Can Someone solve this question please
(B-->R) and (BL --> Y) and (BL --> ~ R) --> (B --> Y)
There are well-known methods, other than truth tables, for proving that a formula is a tautology (though none of these methods is "standard"), but methods for proving that a formula is not a tautology are not nearly as well-known. Perhaps you have studied one; then you should tell us how it was done in your course.
You might need more paretheses. Is it:
$\displaystyle ((B\rightarrow R)\wedge (BL\rightarrow Y)\wedge (BL\rightarrow {\sim}R))\rightarrow(B\rightarrow Y)$?
Or
$\displaystyle (B\rightarrow R)\wedge (BL\rightarrow Y)\wedge ((BL\rightarrow {\sim}R)\rightarrow(B\rightarrow Y))$?
Anyway, you might start by breaking down each part. $\displaystyle B\rightarrow R \equiv {\sim}B\vee R$.
$\displaystyle BL\rightarrow Y \equiv {\sim}BL\vee Y$
$\displaystyle BL\rightarrow {\sim}R \equiv {\sim}BL \vee {\sim}R \equiv {\sim}(BL\wedge R)$
$\displaystyle B\rightarrow Y \equiv {\sim}B \vee Y$
Does that help at all?
$\displaystyle \begin{align*}((B\rightarrow R)\wedge (BL\rightarrow Y)\wedge (BL\rightarrow {\sim}R)) & \equiv (({\sim}B\vee R)\wedge ({\sim}BL\vee Y)\wedge ({\sim}BL\vee {\sim}R)) \\ & \equiv (({\sim}B\vee R)\wedge ({\sim}BL \vee (Y\wedge {\sim}R))) \\ & \equiv (({\sim}B\wedge {\sim}BL) \vee ({\sim}B\wedge Y \wedge {\sim}R) \vee (R\wedge {\sim}BL))\end{align*}$
Next, we negate that statement:
$\displaystyle \begin{align*}{\sim}(({\sim}B\wedge {\sim}BL) \vee ({\sim}B\wedge Y \wedge {\sim}R) \vee (R\wedge {\sim}BL)) & \equiv ((B\vee BL)\wedge (B\vee {\sim}Y\vee R)\wedge ({\sim}R\vee BL)) \\ & \equiv ((B\wedge {\sim}R) \vee (B\wedge BL) \vee (BL\wedge {\sim}Y) \vee (BL\wedge R))\end{align*}$
Finally, putting it all together:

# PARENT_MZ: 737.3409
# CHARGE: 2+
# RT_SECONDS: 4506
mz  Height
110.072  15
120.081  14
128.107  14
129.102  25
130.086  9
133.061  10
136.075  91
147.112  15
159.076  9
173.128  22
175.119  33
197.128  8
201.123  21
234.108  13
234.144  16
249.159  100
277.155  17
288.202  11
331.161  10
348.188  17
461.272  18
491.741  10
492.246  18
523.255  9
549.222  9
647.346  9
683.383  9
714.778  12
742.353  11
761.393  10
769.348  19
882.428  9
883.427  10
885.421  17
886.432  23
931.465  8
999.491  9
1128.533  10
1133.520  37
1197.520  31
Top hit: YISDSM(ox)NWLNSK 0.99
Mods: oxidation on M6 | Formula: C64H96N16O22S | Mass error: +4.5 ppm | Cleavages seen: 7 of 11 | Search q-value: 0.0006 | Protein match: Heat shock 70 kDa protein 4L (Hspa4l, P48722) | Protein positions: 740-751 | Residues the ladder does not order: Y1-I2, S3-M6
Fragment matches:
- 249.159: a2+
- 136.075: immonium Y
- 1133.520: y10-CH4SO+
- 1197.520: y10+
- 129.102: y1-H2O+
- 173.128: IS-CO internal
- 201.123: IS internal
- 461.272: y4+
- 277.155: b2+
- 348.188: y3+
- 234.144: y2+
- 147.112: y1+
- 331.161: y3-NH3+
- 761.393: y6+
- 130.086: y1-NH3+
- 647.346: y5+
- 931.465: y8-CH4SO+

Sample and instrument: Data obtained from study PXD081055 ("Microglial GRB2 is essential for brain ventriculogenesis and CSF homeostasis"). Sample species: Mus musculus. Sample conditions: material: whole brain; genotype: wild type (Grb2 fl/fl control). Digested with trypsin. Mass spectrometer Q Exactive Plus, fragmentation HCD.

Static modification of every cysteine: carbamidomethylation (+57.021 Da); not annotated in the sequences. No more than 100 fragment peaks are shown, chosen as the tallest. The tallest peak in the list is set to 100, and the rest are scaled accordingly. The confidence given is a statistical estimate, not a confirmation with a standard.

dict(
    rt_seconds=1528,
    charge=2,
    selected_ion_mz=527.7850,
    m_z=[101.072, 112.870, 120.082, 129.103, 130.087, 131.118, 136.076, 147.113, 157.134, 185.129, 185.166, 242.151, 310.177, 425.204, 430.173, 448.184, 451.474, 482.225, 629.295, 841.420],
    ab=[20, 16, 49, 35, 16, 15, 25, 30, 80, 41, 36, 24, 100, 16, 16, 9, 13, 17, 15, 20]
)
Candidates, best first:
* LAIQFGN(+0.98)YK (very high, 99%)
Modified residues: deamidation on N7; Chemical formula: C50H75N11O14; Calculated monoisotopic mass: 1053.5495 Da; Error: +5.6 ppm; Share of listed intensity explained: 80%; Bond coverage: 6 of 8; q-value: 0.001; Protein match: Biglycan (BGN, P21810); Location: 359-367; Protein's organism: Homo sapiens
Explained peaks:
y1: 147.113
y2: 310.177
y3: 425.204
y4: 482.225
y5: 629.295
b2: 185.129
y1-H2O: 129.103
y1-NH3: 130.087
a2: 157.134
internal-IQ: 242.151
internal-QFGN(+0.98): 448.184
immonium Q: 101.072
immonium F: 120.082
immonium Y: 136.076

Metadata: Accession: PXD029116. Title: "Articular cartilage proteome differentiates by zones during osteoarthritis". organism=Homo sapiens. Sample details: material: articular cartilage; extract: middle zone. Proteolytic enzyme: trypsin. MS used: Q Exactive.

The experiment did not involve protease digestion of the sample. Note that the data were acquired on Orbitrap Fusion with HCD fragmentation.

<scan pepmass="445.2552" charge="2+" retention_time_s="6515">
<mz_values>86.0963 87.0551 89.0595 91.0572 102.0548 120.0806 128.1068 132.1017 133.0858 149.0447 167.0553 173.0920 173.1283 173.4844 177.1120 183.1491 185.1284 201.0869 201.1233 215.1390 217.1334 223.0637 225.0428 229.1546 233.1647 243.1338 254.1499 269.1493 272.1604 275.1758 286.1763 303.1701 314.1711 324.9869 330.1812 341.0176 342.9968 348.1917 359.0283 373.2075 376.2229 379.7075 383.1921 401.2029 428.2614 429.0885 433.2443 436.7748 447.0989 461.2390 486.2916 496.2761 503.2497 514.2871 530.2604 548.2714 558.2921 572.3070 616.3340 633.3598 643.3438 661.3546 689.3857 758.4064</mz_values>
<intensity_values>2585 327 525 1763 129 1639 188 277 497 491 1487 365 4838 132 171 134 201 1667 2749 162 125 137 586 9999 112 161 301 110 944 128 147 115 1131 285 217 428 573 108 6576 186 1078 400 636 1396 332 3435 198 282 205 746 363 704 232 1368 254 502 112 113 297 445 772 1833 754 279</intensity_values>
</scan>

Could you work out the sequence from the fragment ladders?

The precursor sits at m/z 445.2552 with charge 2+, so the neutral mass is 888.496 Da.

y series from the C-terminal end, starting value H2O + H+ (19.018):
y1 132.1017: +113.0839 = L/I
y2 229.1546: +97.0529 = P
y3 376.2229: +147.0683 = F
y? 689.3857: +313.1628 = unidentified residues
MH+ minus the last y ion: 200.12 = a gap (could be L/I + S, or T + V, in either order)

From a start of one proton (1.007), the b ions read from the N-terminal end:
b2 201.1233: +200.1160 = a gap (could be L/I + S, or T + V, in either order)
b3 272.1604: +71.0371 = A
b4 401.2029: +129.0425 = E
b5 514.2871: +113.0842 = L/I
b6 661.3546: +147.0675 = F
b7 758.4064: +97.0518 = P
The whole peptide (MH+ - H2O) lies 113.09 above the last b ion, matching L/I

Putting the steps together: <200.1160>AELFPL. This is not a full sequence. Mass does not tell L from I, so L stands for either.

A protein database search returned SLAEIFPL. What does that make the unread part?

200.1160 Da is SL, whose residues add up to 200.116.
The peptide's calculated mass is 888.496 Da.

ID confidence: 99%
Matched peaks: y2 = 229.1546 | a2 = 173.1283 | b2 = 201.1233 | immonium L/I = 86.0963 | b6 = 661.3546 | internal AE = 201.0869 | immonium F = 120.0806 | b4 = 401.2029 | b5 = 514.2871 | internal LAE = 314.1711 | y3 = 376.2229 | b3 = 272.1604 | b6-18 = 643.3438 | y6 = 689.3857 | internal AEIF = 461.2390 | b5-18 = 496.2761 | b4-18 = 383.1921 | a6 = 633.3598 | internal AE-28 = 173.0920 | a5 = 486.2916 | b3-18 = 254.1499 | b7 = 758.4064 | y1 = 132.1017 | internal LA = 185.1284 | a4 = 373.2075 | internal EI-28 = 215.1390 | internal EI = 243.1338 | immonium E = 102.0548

$\displaystyle \begin{align*}((B\rightarrow R)\wedge (BL\rightarrow Y)\wedge (BL\rightarrow {\sim}R))\rightarrow (B\rightarrow Y) & \equiv (((B\wedge {\sim}R) \vee (B\wedge BL) \vee (BL\wedge {\sim}Y) \vee (BL\wedge R))\vee ({\sim}B\vee Y)) \\ & \equiv {\sim}(B\wedge R\wedge {\sim}BL) \\ & \equiv {\sim}B \vee {\sim}R \vee BL \\ & \equiv (B\wedge R)\rightarrow BL\end{align*}$
So, the whole thing simplifies to $\displaystyle (B\wedge R)\rightarrow BL$. I may have made a mistake. I typed this up quickly. So, it is not valid if that is false.
I got almost the same result $(\neg Y\land B\land R)\to BL$, or $Y\lor\neg B\lor\neg R\lor BL$. (If $Y=B=R=\text{True}$ and $BL=\text{False}$, then $(B\land R)\to BL$ is false, but the original formula is true.) However, how do we know that $Y\lor\neg B\lor\neg R\lor BL$ is not a tautology? It is obvious, of course, but mostly because it is clear which truth values make this formula false. Then why not use truth values with the original formula?
That's how I did it.
SlipEternal did use logical equivalences. Concerning rules of inference, most calculi are designed to prove, not disprove, formulas. Since this formula is not a tautology, it cannot be proved. There are some systems (e.g., tableau calculus) that can check formulas for validity. If you are using such calculus, you need to say so. So far you have said nothing about the equivalences and inference rules you are using.